It shows how much party conference speeches matter to leaders that Ed Miliband and his advisers are already worrying about what he will say in the autumn - an event that lies three months in the future. His inner circle have been debating whether he should try out some new ideas or instead build on the theme that he launched from last year's conference platform when he talked about "producers versus predators". Thanks to the bankers, I suggest Mr Miliband need not agonise any further. The latest, multiple scandals to erupt from the moral cesspit of the City should help the Labour leader to the conclusion that there is plenty of mileage left in making the case for radical reform of how we do capitalism.

He may, mind, have to find a stronger word for the City than predatory. We already knew from the financial crisis that the banksters were greedy, reckless and incompetent. We already knew from their reluctance to account for themselves or change their behaviour that they were shameless. The latest mis-selling scandals confirm something else we already knew: that they fleece their customers. What has changed over the past few days is that we now have proof that they are also corrupt and fraudulent. The rigging of Libor, the key interest rate which is used to value contracts worth trillions and affects everything from home loans to credit card charges, has shocked those who thought they were beyond being shocked. Sir Mervyn King has long held a scathing view of modern banking culture, but even the governor of the Bank of England seemed staggered that they had fallen so low. Barclays and the other institutions involved in this particular fraud were not just practising casino capitalism. They were rigging the wheel, loading the dice and marking the cards. The "few bad apples" defence will not wash. Some 20 further banks, including several other big household names, are also under investigation for perpetrating this scam. This could only happen in a City in which cheating and deception have become institutionalised.


Banking scandal: our whole society has been warped by the City

George Osborne described the damning trail of emails that emerged from the bowels of Barclays last week, in which traders addressed each other as "big boy," and "dude," as they connived to fix the Libor rate, as "the epitaph to an age of irresponsibility". He would dearly like us to believe the comforting fiction that under the failed regulatory regime designed by Gordon Brown and Ed Balls, selfish bankers ran amok, wreaking havoc on the economy and society; but that since the credit crunch - and his own arrival in Downing Street - the culture in the Square Mile has changed.

Barclays boss Bob Diamond has sung from the same hymn sheet in recent months, insisting that far from being a rapacious, morally bankrupt monster, the bank is now a "good citizen".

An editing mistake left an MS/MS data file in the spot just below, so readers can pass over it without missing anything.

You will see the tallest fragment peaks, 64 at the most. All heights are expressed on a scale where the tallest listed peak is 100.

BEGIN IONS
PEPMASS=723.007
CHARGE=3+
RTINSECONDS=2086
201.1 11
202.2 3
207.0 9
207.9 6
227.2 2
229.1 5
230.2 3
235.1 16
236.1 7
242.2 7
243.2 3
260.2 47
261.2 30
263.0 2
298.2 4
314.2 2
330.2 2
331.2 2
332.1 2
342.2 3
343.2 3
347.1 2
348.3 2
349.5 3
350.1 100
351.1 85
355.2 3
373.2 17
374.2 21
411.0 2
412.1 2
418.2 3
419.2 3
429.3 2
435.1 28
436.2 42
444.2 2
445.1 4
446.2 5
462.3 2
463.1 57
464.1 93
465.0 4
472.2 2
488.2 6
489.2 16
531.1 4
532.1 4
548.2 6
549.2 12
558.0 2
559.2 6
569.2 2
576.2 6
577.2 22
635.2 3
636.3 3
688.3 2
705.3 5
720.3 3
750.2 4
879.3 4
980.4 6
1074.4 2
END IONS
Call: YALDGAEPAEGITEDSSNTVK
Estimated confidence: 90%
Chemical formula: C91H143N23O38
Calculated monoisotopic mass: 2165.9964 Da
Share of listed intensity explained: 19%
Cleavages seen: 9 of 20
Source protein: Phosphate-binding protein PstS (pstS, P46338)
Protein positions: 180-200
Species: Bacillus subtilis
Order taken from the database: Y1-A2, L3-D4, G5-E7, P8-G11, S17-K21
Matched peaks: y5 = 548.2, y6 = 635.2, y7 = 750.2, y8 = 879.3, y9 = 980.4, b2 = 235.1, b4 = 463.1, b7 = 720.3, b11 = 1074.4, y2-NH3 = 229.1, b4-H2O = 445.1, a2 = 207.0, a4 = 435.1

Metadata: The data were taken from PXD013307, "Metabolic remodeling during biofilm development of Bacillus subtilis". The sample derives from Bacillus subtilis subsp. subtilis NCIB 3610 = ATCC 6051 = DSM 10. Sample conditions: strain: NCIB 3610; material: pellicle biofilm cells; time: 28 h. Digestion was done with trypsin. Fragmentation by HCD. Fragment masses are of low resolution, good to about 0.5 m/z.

Yet the Libor revelations were only the most recent of a string of scandals over the past weeks and months that have laid bare what Sir Mervyn King, capturing the public mood, has called "shoddy" and "deceitful" behaviour.


Germany Rejects Obama's Criticism in Euro Crisis

© APUS President Barack Obama has heaped criticism on Europe's handling of the euro crisis in recent weeks.
In a sign of tensions between Berlin and Washington, German Finance Minister Wolfgang Schäuble said on Sunday that President Barack Obama should focus on cutting America's own budget deficit before advising Europe on how to tackle its debt problems.German Finance Minister Wolfgang Schäuble rebuffed recent criticism of Germany's handling of the euro crisis from Barack Obama, telling the US president to get his own house in order before giving advice.

"Herr Obama should above all deal with the reduction of the American deficit. That is higher than that in the euro zone", he told German public broadcaster ZDF on Sunday night. It is easy to give advice to others, he added,

Obama, worried about the impact of the debt crisis on the global economy and financial markets -- and on his own prospects for re-election --has been urging Europe to step up its efforts to tackle the problem.

In the interview, Schäuble also reiterated his opposition to euro bonds, saying countries must remain individually liable for their public debt as long as they were taking sovereign decisions on how the money was being spent.

"If you spend the money from my account, you won't be frugal with the money," said the finance minister. He added that he was against devoting large sums of money -- for example from the European Central Bank -- to fight the crisis. The roots of the crisis needed to be fought credibly, he said, adding that that was succeeding in Ireland and Portugal, which have both received international bailouts. "It's not succeeding so well in Greece", he added.


New-tech moguls: the modern robber barons?

© AP; GettyFrom left: Co-founders of Google Larry Page and Sergey Brin, Chairman and CEO of Dell Michael Dell, Co-founder of Microsoft Bill Gates, and Chairman and CEO of Facebook Mark Zuckerberg
Are today's captains of industry - the wealthy and powerful figures who control the digital universe - any different from the ruthless corporate figures of the past?